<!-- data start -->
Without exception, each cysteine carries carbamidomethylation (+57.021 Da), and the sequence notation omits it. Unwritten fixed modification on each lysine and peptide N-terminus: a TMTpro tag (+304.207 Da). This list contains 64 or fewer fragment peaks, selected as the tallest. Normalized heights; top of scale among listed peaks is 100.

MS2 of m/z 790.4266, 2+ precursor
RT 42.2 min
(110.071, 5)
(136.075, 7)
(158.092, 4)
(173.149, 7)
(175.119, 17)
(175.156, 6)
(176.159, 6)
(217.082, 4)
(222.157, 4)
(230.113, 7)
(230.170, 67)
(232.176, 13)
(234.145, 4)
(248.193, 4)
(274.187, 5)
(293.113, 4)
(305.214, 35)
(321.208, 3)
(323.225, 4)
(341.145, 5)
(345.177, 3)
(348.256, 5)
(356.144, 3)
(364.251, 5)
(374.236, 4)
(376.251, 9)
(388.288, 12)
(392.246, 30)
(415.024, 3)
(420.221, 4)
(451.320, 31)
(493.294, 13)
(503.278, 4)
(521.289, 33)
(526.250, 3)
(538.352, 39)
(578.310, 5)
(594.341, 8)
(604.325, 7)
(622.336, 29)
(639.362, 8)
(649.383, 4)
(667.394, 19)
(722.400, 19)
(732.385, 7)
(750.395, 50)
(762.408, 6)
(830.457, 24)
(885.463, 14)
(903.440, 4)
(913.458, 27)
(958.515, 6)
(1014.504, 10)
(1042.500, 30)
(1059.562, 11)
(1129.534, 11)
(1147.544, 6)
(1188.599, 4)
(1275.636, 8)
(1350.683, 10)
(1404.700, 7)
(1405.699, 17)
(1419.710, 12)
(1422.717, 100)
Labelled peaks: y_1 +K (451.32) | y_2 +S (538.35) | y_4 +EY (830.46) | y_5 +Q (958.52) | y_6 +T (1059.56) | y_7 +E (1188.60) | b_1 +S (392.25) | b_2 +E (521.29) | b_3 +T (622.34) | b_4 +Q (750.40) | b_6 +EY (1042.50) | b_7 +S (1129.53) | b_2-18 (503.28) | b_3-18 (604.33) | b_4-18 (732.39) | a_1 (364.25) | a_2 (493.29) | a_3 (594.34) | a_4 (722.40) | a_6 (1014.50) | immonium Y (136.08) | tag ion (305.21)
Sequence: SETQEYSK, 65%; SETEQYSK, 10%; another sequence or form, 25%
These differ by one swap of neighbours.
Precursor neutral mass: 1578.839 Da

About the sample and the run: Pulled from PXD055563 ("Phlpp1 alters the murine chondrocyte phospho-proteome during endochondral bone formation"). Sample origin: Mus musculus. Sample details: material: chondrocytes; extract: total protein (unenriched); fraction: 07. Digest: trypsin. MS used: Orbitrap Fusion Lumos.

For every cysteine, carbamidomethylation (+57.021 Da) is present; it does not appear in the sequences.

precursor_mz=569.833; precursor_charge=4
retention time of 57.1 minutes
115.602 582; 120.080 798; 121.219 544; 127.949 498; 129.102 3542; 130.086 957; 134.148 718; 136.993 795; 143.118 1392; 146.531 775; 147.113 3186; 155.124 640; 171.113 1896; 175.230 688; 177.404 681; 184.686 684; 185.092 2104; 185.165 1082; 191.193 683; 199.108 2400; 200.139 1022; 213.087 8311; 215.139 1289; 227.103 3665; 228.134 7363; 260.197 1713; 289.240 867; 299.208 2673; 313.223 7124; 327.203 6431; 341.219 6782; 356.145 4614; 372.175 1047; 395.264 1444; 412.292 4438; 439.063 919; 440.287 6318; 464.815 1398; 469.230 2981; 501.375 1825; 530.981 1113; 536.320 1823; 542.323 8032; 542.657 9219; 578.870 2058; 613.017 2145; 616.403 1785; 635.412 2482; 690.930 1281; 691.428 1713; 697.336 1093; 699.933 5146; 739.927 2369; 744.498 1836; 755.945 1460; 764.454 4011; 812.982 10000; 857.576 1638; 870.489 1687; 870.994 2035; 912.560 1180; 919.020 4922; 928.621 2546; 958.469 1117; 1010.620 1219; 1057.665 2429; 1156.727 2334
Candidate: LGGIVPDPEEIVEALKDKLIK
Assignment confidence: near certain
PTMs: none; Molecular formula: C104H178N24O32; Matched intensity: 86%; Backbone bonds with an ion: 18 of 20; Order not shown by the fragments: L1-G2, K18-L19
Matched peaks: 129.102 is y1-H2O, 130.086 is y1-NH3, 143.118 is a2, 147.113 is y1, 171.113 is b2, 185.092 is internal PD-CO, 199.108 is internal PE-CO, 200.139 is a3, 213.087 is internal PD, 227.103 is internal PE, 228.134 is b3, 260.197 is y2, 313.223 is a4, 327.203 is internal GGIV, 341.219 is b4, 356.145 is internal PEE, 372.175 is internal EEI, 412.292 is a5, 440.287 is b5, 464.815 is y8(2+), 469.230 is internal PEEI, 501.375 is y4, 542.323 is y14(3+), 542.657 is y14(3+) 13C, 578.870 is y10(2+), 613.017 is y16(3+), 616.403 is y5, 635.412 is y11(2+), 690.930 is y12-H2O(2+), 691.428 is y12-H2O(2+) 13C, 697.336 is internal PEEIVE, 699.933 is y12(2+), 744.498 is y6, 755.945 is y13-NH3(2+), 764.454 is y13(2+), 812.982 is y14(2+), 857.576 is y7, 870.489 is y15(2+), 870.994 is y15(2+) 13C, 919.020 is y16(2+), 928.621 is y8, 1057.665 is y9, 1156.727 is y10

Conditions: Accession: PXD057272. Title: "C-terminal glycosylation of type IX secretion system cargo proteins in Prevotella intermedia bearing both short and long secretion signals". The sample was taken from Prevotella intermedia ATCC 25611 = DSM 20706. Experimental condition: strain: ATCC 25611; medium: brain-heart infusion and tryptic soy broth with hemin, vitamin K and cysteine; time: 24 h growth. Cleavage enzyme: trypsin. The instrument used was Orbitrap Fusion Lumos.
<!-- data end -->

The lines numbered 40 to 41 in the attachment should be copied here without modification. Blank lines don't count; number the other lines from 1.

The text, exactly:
(578.310, 5)
(594.341, 8)